Density And Growth Ring Characteristics Of Pinus Taeda L. Following Thinning

William W. Moschler, Edward F. Dougal, Deborah D. McRae


Sixteen experimental plots of loblolly pine (Pinus taeda L.) grown in plantations in Tennessee, USA, were thinned to basal areas of 13.8 m2/ha (heavy), 23.0 m2/ha (moderate), or 32.2 m2/ha (light) in 1963 at age 23. In 1980 12-mm increment cores were removed at breast height, and sections encompassing 8 years before and after thinning were examined for changes in average wood density, radial growth, earlywood and latewood density, and percent latewood. As expected wood density increased with tree age but was not significantly affected by thinning, even though individual tree growth was considerably improved. Although radial growth usually decreases with age, it actually increased in the heavily thinned plots compared to the less severely thinned or unthinned (control) plots. Trees in the moderately and heavily thinned plots produced wood with lower earlywood density and higher latewood density while percent latewood remained unchanged.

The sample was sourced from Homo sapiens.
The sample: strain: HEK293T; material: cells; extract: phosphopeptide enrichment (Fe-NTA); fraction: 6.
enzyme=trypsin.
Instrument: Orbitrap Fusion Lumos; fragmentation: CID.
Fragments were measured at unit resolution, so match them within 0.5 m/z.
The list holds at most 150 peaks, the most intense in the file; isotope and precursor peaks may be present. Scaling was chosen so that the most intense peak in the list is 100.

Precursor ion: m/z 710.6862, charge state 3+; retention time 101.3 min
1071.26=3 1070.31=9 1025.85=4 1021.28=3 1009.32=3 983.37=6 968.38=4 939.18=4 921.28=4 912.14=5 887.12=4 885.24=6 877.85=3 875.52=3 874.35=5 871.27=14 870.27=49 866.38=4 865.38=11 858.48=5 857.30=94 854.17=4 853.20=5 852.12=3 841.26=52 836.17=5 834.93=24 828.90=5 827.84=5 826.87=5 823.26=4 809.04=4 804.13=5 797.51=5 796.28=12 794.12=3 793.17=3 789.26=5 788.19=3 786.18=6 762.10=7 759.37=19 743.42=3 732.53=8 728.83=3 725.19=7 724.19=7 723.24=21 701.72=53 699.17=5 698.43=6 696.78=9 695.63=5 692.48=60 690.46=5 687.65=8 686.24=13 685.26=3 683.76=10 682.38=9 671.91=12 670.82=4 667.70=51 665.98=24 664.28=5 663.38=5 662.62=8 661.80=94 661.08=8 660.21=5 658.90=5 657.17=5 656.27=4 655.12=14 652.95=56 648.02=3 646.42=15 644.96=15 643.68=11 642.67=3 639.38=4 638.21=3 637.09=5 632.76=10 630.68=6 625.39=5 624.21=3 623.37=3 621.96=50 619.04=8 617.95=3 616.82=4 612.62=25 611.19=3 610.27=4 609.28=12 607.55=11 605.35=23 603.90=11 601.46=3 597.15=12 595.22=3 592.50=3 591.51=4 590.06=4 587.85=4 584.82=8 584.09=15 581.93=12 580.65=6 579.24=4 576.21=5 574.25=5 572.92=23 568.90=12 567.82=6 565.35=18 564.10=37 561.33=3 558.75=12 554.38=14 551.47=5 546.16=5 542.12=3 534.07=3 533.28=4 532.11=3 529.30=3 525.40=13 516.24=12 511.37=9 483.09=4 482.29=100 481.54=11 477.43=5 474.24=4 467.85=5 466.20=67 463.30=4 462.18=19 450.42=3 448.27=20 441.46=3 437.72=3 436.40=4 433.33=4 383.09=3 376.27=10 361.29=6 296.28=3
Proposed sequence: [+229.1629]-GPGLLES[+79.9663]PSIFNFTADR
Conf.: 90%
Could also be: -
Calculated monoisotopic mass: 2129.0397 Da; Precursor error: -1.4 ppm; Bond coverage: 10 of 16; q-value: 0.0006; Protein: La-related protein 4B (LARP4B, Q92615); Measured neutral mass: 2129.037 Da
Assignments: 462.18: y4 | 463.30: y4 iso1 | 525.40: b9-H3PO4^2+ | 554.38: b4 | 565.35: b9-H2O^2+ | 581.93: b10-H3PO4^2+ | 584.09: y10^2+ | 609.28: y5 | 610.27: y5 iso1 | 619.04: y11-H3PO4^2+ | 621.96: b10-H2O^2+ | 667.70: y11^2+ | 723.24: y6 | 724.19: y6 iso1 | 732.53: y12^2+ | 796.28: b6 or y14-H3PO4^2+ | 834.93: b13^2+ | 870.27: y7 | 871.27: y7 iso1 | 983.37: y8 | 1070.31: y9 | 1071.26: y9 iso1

The timber strength and seasoning characteristics related to wood density should not be affected by thinning. However, the shift within growth rings of earlywood and latewood density distributions may adversely affect pulping qualities of wood.


Pinus taeda L;thinning;growth-ring characteristics;gamma densitometer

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